Home / Component / SSD Drives / KitGuru Prize Winner review: OCZ Vector 180 SSD

KitGuru Prize Winner review: OCZ Vector 180 SSD

So this SSD has been created and developed by OCZ, a company which was recently bought by Toshiba. Now the company itself always had a bit of trouble in the past with its SSDs, usually failing thus resulting the in the company having a high level of returns in comparison to other SSD manufacturers. Since being bought by Toshiba though, this has been rectified and now OCZ offer a range of high quality, affordable and well made SSDs. They have several families of SSDs, the main ones being the ARC, VECTOR and SABER families.

The VECTOR family is the brand of SSDs I will be focusing on though, they are offered as a 120 Gb, 240 Gb, 480 Gb or 960 Gb version, all boasting some quite respectable figures in terms of speeds, endurance ratings and prices.

The 480 Gb version offers the following speeds:

  • Up to 550 MB/s Sequential Read
  • Up to 530 MB/s Sequential Write
  • Up to 100,000 IOPS 4KB Random Read
  • Up to 95,000 IOPS 4KB Random Write

Now I will compare these to average speeds I found later in the review but looking at these speeds, these are some pretty good speeds if you're looking for a new SSD especially if you're moving over from a HDD, you will wonder why you put up with an HDD for so long, I definitely did!

The drive also boasts PFM+ or Power Failure Management Plus (It's all right, I'd never heard of it either!) In the event of a sudden power loss, the SSD uses a technique referred to as Power Failure Management Plus (PFM+) which holds up the SSD circuitry long enough to ensure the integrity of the device so that it can be fully operational again once power is restored. To achieve this, the SSD saves a single action on the log which is only the essential data needed to rescue the SSD from metadata corruption. As a result, the PFM+ logs are accumulated and saved frequently with no impact on overall SSD performance. PFM+ ensures that once the power is restored, and the server cluster stabilizes again, all SSDs will return back to the condition they were in at the time of failure.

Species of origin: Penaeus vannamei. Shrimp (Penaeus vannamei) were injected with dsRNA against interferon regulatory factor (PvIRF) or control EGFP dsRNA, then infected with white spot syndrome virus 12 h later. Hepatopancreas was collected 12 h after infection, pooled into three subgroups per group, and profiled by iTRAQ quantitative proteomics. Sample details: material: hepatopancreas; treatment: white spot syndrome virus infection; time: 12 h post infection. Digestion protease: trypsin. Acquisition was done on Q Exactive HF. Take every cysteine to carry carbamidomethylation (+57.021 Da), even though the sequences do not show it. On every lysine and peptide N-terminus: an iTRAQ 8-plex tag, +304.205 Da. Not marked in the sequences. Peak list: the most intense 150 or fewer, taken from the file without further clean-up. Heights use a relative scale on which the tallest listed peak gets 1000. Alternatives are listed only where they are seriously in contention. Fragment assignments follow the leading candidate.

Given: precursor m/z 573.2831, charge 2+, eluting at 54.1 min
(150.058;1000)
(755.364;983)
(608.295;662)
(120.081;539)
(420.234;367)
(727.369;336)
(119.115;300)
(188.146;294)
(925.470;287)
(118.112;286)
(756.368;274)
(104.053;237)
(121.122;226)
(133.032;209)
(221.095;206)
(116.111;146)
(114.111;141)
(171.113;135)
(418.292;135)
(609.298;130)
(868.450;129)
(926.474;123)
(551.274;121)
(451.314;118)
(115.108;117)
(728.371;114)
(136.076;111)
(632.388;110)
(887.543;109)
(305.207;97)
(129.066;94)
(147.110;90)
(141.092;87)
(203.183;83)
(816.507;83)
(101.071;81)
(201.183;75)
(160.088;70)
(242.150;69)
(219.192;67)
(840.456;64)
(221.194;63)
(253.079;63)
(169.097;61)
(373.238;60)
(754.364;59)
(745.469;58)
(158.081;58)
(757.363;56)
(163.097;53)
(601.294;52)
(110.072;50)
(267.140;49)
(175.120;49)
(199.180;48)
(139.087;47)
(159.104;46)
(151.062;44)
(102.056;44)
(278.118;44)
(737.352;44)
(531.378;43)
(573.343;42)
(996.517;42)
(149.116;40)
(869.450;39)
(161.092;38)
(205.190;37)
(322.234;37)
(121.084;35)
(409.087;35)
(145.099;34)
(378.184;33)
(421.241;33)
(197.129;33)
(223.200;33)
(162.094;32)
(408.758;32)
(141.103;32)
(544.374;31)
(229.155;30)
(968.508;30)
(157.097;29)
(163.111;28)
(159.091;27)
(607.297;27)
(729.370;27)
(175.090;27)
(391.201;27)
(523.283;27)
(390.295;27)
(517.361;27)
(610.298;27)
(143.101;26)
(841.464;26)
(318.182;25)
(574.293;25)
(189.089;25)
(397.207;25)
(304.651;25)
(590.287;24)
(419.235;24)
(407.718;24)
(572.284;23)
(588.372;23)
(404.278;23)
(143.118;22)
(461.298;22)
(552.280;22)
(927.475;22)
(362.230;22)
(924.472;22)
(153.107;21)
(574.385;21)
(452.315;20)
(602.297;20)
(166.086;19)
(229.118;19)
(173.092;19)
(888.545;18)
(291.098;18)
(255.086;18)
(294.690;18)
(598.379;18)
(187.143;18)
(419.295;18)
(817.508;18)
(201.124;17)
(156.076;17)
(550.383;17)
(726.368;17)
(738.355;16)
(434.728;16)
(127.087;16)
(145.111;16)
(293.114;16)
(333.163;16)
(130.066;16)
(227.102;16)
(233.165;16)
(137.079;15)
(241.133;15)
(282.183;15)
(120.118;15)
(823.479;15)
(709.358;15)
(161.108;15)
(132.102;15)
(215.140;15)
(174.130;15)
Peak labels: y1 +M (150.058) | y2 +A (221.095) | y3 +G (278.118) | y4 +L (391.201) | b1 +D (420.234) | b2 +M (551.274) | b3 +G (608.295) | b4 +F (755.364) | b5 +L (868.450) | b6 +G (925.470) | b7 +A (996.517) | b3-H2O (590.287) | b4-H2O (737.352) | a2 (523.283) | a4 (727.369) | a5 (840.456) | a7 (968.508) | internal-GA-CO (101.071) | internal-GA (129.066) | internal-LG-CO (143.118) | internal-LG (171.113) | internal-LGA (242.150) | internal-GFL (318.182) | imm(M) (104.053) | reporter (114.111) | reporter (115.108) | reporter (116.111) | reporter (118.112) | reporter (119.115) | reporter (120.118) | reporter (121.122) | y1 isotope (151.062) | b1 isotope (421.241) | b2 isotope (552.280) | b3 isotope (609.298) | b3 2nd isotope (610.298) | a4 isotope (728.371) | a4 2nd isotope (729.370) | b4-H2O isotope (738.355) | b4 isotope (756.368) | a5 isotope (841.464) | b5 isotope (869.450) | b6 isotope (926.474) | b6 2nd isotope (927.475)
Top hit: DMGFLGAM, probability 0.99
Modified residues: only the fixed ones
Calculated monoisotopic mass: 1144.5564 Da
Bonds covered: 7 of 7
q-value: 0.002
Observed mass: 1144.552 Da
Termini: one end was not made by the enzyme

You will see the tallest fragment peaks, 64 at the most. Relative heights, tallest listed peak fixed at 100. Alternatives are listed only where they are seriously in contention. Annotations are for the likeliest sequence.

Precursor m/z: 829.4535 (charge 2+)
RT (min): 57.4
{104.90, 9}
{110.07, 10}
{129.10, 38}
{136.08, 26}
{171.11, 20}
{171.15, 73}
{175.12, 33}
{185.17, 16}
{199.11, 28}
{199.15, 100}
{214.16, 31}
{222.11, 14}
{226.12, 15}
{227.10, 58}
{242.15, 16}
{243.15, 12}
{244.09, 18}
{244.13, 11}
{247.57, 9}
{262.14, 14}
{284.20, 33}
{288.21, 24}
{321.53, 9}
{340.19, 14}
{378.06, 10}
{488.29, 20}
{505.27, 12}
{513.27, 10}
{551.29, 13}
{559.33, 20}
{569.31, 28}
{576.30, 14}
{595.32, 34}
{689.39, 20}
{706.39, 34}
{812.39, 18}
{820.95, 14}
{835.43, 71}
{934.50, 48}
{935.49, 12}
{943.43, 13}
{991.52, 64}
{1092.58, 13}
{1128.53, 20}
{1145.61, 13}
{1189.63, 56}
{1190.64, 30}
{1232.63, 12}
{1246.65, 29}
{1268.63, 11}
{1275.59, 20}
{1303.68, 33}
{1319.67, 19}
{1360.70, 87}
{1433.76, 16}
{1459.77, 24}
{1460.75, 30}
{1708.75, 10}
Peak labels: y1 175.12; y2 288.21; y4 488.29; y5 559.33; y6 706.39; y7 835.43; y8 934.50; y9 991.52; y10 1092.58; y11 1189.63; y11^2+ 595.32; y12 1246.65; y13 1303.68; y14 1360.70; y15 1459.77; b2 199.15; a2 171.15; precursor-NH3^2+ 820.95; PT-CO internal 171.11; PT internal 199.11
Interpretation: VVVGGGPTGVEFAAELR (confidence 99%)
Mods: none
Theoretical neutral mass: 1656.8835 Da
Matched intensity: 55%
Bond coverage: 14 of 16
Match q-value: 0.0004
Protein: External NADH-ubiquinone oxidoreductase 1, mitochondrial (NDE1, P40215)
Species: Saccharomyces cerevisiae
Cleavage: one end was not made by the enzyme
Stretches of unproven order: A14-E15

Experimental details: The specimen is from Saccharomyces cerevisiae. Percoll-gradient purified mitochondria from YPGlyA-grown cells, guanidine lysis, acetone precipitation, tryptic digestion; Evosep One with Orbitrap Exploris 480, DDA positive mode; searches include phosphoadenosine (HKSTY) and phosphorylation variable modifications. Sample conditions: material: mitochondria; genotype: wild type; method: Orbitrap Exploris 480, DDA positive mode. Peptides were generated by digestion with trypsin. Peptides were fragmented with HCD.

In terms of the drive's endurance, the SSD boasts a 50Gb a day endurance rating. Now this is a lot of data for each day and even as a pretty active gamer and YouTuber, playing, recording, saving and rendering a lot of data each day, I come no where close to this amount of data each day, even through downloading and installing new games neigh on everyday. Couple this with the 5 year ShieldPlus Warranty (more in detail later on) that OCZ are offering and you really, really can't go wrong!

Now KitGuru recently did a very interesting experiment with OCZ drives (a different family but OCZ all the same), in an attempt to judge whether the company had improved it's SSDs since the early days of high failure and return rates. What Kitguru found, blew everyone involved away (in a good way!)

Being given 5 drives, Kitguru were tasked with destroying each one by constantly writing and re-writing data over and over again in an attempt to break the drive. Using the endurance rating and the ShieldPlus Warranty time (20 Gb a day and 3 years) Kitguru anticipated that the drives would last for just under 22Tb of data, after that then the drive had done that was expected from it. Expecting the drives to die pretty quickly after this amount of data, the SSDs went on to destroy everyone's conceptions of them, with the first one giving out at 322Tb and the last one failing at 695.5Tb. Now these were some extraordinary results, far surpassing what everyone believed would happen and I personally believe, showing everyone that the old days of high failure rates were long and truly gone.

With this in mind, I believe the SSD is going to last me a long, long time as the VECTOR boasts a 50Gb a day endurance rating and a 5 year ShieldPlus Warranty, so even if the drive did go Pete Tong (wrong) then at least I would have the warranty to fall back on. Talking of the warranty, I have been keeping you waiting about the details of it so I'll lay them out for you now. The warranty for the drive is 5 years which is a very long warranty for anything, so it goes to show how much faith and confidence the company places in its SSDs these days.

Now the warranty does not require any proof of purchase, all you have to do if a drive fails is get into contact with OCZ, they will determine if they can fix the drive or not and if not, they will send you a brand new one before you have to send yours back. They really do take the sting out of having a failed drive (as long as you've been sensible and do a regular back up of your files onto another drive!) as they do not expect you to even pay for shipping costs either which is a really nice bonus. None of us want a failed drive but if it does happen, then at least with OCZ you know they have your back.

Become a Patron!

Check Also

Seagate improves SSD line-up with faster Barracuda 530 PCIe 4.0 SSD

Seagate has recently added a new SSD to its portfolio, the BarraCuda 530 (not to …